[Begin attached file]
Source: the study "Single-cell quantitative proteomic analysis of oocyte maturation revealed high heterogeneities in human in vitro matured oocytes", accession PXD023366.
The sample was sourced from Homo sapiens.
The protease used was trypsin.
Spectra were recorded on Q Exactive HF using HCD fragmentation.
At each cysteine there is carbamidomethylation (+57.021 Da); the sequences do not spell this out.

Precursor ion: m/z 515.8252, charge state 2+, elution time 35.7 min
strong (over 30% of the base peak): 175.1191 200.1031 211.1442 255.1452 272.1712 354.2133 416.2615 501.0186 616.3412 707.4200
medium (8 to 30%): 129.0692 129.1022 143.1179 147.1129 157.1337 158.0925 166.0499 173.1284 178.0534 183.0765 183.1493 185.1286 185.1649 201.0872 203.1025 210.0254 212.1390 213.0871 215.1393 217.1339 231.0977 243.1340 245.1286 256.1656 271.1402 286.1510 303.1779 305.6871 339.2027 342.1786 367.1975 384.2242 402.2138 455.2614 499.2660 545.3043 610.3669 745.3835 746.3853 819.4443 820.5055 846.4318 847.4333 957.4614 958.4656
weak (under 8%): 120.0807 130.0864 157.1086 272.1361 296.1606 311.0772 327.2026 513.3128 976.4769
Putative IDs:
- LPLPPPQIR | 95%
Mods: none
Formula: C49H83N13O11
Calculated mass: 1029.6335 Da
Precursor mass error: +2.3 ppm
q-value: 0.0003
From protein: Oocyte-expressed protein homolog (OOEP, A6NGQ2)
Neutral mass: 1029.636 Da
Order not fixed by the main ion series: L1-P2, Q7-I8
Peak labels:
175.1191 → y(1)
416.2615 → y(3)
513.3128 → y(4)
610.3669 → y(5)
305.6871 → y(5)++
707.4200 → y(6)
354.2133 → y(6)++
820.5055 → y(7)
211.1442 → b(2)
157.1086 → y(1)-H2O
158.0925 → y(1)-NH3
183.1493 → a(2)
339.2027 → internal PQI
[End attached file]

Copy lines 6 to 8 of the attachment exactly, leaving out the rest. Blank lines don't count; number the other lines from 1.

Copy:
Precursor ion: m/z 515.8252, charge state 2+, elution time 35.7 min
strong (over 30% of the base peak): 175.1191 200.1031 211.1442 255.1452 272.1712 354.2133 416.2615 501.0186 616.3412 707.4200
medium (8 to 30%): 129.0692 129.1022 143.1179 147.1129 157.1337 158.0925 166.0499 173.1284 178.0534 183.0765 183.1493 185.1286 185.1649 201.0872 203.1025 210.0254 212.1390 213.0871 215.1393 217.1339 231.0977 243.1340 245.1286 256.1656 271.1402 286.1510 303.1779 305.6871 339.2027 342.1786 367.1975 384.2242 402.2138 455.2614 499.2660 545.3043 610.3669 745.3835 746.3853 819.4443 820.5055 846.4318 847.4333 957.4614 958.4656